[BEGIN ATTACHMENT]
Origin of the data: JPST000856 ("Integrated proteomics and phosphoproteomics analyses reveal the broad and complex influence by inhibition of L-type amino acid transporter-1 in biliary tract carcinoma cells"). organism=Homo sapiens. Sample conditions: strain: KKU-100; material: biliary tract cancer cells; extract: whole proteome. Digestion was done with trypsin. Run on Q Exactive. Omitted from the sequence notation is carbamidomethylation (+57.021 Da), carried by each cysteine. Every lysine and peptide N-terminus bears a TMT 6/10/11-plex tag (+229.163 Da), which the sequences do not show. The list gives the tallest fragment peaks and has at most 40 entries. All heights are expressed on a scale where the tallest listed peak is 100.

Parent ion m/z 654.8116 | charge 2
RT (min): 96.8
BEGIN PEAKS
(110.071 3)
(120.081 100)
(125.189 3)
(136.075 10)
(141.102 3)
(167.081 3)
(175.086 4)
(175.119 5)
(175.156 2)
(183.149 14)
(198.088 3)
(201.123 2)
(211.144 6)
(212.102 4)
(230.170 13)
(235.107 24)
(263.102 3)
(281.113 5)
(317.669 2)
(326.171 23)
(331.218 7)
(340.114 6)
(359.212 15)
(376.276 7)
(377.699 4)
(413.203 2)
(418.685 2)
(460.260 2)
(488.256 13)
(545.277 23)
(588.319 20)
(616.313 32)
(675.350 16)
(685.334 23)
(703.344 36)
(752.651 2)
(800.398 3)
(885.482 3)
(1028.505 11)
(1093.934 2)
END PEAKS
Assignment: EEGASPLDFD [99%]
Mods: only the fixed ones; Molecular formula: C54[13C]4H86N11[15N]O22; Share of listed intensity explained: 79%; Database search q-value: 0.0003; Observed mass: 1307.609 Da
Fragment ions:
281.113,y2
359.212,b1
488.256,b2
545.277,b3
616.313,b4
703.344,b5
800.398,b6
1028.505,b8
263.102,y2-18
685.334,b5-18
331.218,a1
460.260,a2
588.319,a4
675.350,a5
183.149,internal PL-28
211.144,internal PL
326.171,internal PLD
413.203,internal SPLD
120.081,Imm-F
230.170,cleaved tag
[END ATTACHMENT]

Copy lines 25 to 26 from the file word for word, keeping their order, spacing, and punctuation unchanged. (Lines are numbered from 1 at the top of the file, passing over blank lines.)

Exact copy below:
(331.218 7)
(340.114 6)